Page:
7 Ways to Increase Your Overhead Press
Before the bench press was popular, there was another exercise that took first place when it came to building strength and mass in the upper body. I’m talking about the standing barbell overhead press. One of the simplest, old school exercises but an absolute brutal one that puts hairs on your chest. It’s also very common for you to plateau on the overhead press before any other exercise.
But don’t worry, because today I’m going to teach you 7 ways to increase your overhead press.
When I rocked up to my RKC certification last year, with a pretty decent kettlebell military press and weighing in at 85kgs (187 lbs), I could press the 40kg bell. It wasn’t pretty, but I could get the job done and that was without any real kettlebell instruction or coaching. In the RKC, a half bodyweight press is considered to be above average. After a full day of kettlebell swings, we moved our focus to the press. John, my master instructor, told me to grab a 40kg to test and a 24kg to practice with. After learning how to implement 7 high tension techniques into the press, it was time to test my 40kg again. I cleaned and pressed it, and noticed that the bell flew up. I couldn’t believe it; it felt like I had a 32kg in my hand! I instantly became stronger and I couldn’t believe that all of this was after performing a full day of kettlebell swings!
I decided a couple of weeks after my certification to retest and find out if it was real, or simply a fluke. Well, this time I went one step further and pressed the 44kg! That’s a 10% increase in what I would call a fairly decent genetically maxed out press. Not bad, huh? So, I’m guessing that you too want to learn about these high tension techniques, right?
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Basically, high tension techniques consist of creating lots of tension throughout the entire body, which in turn results in a much safer and stronger lift.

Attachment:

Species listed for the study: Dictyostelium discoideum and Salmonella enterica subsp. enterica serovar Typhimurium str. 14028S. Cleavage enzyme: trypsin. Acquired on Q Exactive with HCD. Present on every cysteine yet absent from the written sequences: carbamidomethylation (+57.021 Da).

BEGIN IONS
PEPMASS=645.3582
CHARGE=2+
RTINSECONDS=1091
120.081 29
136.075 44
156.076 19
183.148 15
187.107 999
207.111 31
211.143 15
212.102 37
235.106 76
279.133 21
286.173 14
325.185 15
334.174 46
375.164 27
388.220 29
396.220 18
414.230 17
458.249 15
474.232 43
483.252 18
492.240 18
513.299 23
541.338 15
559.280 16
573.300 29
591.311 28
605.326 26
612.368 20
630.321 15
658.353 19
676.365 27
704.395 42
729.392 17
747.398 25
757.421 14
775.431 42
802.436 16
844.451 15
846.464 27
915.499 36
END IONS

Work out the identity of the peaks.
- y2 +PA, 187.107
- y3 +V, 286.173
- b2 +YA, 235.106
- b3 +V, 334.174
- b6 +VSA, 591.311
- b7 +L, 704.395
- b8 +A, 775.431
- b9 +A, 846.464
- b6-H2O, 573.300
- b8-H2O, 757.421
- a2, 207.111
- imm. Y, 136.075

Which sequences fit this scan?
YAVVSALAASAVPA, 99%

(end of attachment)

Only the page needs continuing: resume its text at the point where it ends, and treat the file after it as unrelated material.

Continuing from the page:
For the purposes of this article, I will focus on the military press to make things simple, but you can apply any of these to any of your favourite lifts. But before we start, go get yourself a max kettlebell (or dumbbell), and another bell that you can press about 8 times as this will be your practice bell.
1) Push your heels into the ground
The first thing you need to do is take off your shoes; this will give you a better ‘sense’ for the ground. Then, you need to drive your heels into the ground just as if you were trying to leave footprints in the cement. Now, press your practice bell to get a feel. You should notice two things:
- You feel more centred.
- The bell feels just a tad lighter than usual.
2) Pull your knee caps up
Whilst you’re standing (we are talking about the standing military press, no one does seated anymore, right?) with a shoulder width stance, I want you to pull your knee caps up to your groin. Now, press your practice bell to get a feel. You should notice two things:
- A lot of tension around your legs.
- The bell feels just a tad lighter than it did in step 1.